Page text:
Smokey Joe is a model steam locomotive based on the 0F which has been in the Hornby Railways range since 1983 and has been highly popular, being regarded as a "permanent fixture" by the company.[10] A 'starter'-level engine, it has also been the centrepiece of an eponymous train set in the Hornby range.[11] The model was featured in the main Hornby Range up to 2010; it has since been moved into the entry-level "RailRoad" range for 2011.[12]

Hornby's model of the Class 0F has been in the Hornby range since 1981, initially in Caledonian Railway blue.[13] The simplified 1983 "Smokey Joe" version omits the wire handrails that had been present on earlier variants.[1] According to the 2011 Hornby Handbook, the model was originally launched as a "character" locomotive inspired by a Glaswegian engine which had "Smokey Joe" scrawled on its tank in chalk, an effect the model tries to replicate.[10]

The actual number 56025 was an early 264 0F class built in 1890 and for its working life was primarily based at St. Rollox railway works, where it was the works shunter until its withdrawal in 1960.[14] The livery of the model is based upon the mixed traffic livery of British Railways, black with red and white lining. Photographs of the original 56025 from 1955 show that instead of the graffiti, the engine had a lined saddle tank with an early British Railways "cycling lion" crest and, unlike the model, an enclosed footplate (as a works shunter, it would not have required a large quantity of coal). Most other members of the class were unlined black with an open footplate.[2]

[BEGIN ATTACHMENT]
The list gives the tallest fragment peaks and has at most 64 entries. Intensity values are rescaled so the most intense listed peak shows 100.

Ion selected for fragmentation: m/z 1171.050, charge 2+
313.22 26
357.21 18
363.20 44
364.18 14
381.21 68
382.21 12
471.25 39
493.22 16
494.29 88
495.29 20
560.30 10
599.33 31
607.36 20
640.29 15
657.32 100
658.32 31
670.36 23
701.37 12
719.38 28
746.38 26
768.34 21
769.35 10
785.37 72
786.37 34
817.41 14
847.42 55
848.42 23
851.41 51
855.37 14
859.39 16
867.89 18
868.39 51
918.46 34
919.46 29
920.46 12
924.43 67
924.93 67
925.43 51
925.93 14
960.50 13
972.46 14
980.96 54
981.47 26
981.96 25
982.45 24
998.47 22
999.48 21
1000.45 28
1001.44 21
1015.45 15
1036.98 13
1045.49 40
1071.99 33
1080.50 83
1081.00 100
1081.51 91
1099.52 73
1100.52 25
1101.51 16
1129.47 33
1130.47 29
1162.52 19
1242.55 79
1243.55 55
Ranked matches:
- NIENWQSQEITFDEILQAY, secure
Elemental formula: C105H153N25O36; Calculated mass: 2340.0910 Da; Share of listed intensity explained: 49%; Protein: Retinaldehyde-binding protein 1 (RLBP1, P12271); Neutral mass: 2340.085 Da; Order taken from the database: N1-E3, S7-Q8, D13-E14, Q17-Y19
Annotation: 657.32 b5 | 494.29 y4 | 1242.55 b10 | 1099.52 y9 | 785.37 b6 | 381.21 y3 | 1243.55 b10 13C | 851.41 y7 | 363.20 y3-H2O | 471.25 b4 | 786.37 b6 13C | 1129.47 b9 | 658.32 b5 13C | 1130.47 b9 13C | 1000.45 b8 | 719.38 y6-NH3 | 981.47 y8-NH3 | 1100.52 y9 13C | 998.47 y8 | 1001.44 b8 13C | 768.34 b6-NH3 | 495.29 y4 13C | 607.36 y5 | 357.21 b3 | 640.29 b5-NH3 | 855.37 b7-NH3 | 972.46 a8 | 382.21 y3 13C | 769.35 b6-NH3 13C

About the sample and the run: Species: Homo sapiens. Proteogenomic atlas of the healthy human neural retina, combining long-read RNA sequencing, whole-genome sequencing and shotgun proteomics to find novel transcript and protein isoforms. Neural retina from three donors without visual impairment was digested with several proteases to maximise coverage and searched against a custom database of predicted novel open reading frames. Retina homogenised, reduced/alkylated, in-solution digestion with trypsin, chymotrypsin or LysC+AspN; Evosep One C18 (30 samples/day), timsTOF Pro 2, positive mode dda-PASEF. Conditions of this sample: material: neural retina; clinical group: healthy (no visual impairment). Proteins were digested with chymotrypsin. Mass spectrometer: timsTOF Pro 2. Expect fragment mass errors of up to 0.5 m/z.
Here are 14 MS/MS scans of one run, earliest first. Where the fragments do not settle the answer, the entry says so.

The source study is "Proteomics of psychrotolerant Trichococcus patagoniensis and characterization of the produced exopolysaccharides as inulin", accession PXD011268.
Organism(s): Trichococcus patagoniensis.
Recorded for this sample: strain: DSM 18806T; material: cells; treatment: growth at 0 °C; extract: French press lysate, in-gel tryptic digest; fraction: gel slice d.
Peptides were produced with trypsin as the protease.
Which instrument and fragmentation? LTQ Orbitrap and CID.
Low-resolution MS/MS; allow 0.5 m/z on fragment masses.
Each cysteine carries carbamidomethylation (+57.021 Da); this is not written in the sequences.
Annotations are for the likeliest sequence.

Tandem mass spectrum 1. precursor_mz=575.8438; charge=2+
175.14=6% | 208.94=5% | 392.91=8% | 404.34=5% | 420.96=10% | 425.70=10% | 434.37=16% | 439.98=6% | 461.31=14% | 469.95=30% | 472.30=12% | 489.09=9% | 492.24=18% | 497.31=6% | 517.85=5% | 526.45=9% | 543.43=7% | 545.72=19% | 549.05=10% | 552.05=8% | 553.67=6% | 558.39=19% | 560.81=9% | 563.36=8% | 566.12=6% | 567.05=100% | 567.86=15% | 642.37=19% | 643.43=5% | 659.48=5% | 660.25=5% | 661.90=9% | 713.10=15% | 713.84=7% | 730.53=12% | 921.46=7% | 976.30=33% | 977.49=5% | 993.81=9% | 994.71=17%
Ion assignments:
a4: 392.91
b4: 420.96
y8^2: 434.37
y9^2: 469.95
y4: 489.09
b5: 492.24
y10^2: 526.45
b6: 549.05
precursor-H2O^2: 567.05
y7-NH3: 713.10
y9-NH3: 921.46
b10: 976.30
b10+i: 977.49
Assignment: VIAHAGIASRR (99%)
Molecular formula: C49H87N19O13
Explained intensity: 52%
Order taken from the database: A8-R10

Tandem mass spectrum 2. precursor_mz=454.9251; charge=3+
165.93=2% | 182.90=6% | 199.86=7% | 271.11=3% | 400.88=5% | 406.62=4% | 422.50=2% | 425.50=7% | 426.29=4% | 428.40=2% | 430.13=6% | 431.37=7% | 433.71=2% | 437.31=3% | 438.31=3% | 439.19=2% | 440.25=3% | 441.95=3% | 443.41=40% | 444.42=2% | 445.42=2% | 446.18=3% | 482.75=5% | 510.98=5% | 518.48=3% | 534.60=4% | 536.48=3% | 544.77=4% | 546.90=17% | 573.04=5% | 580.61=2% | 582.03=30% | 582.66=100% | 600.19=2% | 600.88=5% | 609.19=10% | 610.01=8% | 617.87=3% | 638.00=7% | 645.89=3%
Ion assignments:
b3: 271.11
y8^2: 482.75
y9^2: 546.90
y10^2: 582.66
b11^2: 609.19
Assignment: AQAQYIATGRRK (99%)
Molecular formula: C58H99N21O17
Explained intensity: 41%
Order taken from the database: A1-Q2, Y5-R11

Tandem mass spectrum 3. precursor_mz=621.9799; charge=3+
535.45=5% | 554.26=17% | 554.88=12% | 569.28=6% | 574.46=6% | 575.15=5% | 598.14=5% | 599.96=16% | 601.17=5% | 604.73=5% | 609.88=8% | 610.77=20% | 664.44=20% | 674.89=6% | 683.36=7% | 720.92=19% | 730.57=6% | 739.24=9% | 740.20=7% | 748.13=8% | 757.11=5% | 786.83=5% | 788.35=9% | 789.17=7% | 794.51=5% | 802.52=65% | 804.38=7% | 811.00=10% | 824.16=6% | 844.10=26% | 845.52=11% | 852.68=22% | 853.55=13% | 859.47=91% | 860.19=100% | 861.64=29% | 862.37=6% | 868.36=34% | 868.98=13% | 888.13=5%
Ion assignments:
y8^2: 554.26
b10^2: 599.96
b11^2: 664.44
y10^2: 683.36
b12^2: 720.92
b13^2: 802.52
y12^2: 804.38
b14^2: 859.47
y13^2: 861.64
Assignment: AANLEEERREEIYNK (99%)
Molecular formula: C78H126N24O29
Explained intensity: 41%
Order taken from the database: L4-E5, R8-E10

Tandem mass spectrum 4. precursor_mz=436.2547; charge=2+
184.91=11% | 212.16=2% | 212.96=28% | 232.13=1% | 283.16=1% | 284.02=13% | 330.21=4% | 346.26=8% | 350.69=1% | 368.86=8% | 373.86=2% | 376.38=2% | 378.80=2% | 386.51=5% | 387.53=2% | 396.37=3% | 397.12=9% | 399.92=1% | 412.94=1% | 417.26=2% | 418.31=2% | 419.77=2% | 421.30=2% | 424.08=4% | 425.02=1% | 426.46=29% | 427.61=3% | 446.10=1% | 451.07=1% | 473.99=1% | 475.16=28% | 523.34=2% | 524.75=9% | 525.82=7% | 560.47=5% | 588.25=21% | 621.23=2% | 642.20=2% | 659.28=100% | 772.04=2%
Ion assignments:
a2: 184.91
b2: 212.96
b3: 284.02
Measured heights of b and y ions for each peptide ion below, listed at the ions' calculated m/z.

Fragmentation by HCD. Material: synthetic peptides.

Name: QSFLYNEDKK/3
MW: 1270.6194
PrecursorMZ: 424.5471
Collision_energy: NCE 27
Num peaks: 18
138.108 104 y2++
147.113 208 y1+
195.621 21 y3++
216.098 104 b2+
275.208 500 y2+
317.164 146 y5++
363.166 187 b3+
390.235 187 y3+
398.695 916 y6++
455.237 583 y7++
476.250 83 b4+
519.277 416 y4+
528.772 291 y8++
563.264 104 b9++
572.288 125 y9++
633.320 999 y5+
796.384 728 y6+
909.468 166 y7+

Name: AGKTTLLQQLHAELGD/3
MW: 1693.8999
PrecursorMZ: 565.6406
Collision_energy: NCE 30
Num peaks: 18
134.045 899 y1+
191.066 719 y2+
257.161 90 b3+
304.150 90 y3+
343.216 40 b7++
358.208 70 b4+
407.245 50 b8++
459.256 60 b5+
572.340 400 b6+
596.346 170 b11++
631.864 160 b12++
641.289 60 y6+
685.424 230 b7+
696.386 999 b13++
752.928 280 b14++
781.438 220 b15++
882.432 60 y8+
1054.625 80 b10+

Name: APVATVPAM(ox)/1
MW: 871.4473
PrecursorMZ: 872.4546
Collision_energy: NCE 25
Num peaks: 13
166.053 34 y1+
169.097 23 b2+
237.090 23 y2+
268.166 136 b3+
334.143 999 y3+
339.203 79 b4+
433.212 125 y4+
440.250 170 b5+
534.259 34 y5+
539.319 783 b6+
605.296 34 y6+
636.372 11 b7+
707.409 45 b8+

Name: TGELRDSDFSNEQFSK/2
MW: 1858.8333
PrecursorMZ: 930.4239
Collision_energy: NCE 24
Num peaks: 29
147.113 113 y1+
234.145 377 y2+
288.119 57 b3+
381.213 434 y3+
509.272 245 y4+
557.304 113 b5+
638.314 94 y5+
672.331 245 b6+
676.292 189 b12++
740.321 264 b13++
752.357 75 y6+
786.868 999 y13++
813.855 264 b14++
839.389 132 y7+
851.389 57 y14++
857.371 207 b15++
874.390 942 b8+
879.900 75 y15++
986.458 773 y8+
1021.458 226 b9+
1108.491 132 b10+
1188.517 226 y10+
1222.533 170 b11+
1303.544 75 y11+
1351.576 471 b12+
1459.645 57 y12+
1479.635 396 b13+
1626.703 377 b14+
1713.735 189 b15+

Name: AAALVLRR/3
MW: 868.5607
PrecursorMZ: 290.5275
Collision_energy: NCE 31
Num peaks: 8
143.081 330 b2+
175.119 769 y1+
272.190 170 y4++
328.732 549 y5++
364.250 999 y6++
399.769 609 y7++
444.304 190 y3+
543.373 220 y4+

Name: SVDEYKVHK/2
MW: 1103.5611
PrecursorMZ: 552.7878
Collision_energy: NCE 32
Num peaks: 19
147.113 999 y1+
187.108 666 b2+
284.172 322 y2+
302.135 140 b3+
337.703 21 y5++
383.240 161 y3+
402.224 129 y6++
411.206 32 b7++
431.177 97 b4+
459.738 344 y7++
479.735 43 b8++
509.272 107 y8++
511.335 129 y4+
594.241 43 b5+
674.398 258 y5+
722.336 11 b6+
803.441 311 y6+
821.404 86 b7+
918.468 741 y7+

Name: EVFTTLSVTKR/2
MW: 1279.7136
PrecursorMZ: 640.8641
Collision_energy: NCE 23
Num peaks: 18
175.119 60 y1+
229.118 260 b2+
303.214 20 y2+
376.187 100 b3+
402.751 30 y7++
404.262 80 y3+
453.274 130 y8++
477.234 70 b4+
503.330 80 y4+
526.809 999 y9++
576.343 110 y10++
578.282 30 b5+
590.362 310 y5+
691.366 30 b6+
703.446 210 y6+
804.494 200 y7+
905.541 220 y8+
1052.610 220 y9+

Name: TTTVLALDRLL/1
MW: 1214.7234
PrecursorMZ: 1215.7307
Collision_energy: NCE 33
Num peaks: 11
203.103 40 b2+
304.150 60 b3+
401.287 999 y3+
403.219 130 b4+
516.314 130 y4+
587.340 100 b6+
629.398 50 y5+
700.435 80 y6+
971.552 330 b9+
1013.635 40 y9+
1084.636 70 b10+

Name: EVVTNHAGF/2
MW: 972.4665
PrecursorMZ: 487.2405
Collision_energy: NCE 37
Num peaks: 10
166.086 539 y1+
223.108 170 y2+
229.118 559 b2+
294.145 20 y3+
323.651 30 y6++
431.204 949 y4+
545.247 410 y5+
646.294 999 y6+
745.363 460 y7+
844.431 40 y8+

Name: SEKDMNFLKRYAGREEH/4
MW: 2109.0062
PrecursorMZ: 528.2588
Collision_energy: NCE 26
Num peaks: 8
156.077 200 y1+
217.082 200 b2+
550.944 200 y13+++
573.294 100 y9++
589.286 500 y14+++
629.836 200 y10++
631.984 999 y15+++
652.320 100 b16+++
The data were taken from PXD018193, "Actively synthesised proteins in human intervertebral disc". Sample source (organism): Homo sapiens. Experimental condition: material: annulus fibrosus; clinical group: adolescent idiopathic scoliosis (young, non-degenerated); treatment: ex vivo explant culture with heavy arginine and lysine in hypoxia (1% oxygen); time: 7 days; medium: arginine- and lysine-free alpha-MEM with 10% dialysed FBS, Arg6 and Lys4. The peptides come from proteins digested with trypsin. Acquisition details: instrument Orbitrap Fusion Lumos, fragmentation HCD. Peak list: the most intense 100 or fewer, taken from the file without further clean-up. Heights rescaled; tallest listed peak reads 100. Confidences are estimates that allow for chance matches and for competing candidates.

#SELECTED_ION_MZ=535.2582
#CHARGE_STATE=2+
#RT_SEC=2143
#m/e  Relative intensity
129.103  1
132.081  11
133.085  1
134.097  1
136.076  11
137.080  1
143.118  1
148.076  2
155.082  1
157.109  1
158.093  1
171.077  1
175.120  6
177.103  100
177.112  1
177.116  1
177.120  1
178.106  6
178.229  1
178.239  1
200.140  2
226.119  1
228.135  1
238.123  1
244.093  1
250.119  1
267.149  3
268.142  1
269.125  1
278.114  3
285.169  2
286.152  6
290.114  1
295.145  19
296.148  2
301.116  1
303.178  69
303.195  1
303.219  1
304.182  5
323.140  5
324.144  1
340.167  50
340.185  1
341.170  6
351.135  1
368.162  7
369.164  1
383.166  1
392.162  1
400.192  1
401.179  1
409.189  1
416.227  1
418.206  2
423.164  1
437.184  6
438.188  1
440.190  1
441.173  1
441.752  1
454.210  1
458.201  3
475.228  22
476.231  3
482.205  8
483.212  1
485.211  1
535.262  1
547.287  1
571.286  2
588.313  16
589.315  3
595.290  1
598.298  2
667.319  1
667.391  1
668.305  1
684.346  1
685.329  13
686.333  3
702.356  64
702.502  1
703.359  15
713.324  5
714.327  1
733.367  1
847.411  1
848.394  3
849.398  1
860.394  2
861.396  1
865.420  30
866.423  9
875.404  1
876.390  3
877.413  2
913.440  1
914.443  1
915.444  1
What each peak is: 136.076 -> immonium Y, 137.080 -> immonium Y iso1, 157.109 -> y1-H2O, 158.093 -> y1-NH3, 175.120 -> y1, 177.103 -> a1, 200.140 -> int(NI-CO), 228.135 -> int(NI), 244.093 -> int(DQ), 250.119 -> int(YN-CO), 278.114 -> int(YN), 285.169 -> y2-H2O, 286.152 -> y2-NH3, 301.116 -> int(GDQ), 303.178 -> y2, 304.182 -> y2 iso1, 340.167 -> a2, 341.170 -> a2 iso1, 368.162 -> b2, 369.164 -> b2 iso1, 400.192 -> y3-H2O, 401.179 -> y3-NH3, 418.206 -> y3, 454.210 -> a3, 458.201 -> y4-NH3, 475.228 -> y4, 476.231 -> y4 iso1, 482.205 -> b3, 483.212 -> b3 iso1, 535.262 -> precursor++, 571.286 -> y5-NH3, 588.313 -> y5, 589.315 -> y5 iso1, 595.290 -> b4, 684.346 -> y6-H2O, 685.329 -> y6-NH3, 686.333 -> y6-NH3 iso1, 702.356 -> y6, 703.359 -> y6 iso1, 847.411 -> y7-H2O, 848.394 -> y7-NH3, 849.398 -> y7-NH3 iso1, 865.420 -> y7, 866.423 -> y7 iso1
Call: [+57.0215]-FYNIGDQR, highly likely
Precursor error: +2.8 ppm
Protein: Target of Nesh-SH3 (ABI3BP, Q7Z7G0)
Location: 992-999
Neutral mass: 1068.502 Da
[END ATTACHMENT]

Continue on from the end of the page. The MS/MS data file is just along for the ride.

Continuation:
The model is powered by a small, 12 V "HP motor" of the same type as used in Scalextric slot cars. As a result, the locomotive has drawn complaints from railway modellers that the motor is too fast for the engine to be realistic, with poor low-speed response.[15] As a result, it is usually regarded as a toy, rather than a model.[15] It does not come with DCC capability, although can be converted.[16]

References[edit]

  1. ^ a b c Class history
  2. ^ a b c d e "611 Caledonian Class 0-4-0" in The Observer's Book of Railway Locomotives of Great Britain (Warne & Co 1961), p.148
  3. ^ MacLeod, A.B. The McIntosh locomotives of the Caledonian Railway, 1895-1914. (London, Ian Allan, 1948) p.44
  4. ^ Caledonian Locomotives, www.steamindex.com
  5. ^ Class 0F image, railuk.info
  6. ^ Class 264 image
  7. ^ Mackintosh, Jim (January 2007). ""Pugs", Horses and Men". The True Line. The Caledonian Railway Association (95): 7, 8. ISSN 0267-0852. 
  8. ^ NB Y-9 at the LNER Encyclopedia
  9. ^ a b Baxter, Bertram (1984). Baxter, David, ed. British Locomotive Catalogue 1825-1923, volume 4: Scottish and remaining English Companies in the LMS Group. Ashbourne: Moorland Publishing. pp. 75–76, 90. 
  10. ^ a b The Official Hornby Handbook 2011, p. 35
  11. ^ Train set version
  12. ^ Smokey Joe, Hornby website
  13. ^ "The Collector - third edition" (PDF). Archived from the original (PDF) on 2010-02-04. Retrieved 2011-09-06. , Hornby Railways, 1998
  14. ^ 56025 information, railuk.info
  15. ^ a b Review, newrailwaymodellers.co.uk
  16. ^ R782 Smokey Joe decoder installation, Hornby.com

External links[edit]